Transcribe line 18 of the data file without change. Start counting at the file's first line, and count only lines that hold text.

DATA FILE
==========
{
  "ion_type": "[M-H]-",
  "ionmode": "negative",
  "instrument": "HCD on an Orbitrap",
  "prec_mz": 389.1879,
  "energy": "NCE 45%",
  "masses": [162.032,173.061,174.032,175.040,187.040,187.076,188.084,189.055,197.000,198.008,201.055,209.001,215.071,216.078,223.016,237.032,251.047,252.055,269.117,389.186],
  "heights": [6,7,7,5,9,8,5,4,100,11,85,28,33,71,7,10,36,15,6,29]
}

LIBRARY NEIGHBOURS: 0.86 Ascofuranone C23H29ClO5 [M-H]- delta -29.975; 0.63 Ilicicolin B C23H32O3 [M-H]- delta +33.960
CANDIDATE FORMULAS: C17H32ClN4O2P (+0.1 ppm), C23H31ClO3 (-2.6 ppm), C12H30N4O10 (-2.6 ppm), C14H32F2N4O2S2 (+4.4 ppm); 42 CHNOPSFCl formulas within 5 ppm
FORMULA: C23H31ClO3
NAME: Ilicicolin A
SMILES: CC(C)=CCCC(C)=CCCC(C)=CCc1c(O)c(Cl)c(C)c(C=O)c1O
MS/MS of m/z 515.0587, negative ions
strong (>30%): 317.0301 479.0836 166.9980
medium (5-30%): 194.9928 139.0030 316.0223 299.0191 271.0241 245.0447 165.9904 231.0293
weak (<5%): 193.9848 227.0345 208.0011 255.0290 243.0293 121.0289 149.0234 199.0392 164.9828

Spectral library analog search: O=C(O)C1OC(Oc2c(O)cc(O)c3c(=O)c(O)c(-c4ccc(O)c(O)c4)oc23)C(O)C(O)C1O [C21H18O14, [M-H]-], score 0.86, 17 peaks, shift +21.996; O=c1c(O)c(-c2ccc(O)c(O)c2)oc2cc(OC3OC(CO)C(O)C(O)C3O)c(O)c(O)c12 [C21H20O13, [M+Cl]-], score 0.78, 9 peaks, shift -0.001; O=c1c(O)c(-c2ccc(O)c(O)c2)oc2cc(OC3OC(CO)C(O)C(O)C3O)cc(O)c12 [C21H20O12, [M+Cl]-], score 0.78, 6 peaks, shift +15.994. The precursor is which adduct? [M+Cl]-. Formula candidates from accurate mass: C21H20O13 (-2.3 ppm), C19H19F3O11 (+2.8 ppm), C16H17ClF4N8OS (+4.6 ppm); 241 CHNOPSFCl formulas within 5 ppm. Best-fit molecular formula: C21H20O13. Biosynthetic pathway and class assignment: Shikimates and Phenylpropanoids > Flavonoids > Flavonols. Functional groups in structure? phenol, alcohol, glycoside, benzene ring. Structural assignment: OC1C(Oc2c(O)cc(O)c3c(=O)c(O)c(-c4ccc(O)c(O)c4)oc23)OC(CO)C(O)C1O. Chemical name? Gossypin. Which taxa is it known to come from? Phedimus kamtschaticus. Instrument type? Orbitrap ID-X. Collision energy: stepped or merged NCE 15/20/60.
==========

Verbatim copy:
weak (<5%): 193.9848 227.0345 208.0011 255.0290 243.0293 121.0289 149.0234 199.0392 164.9828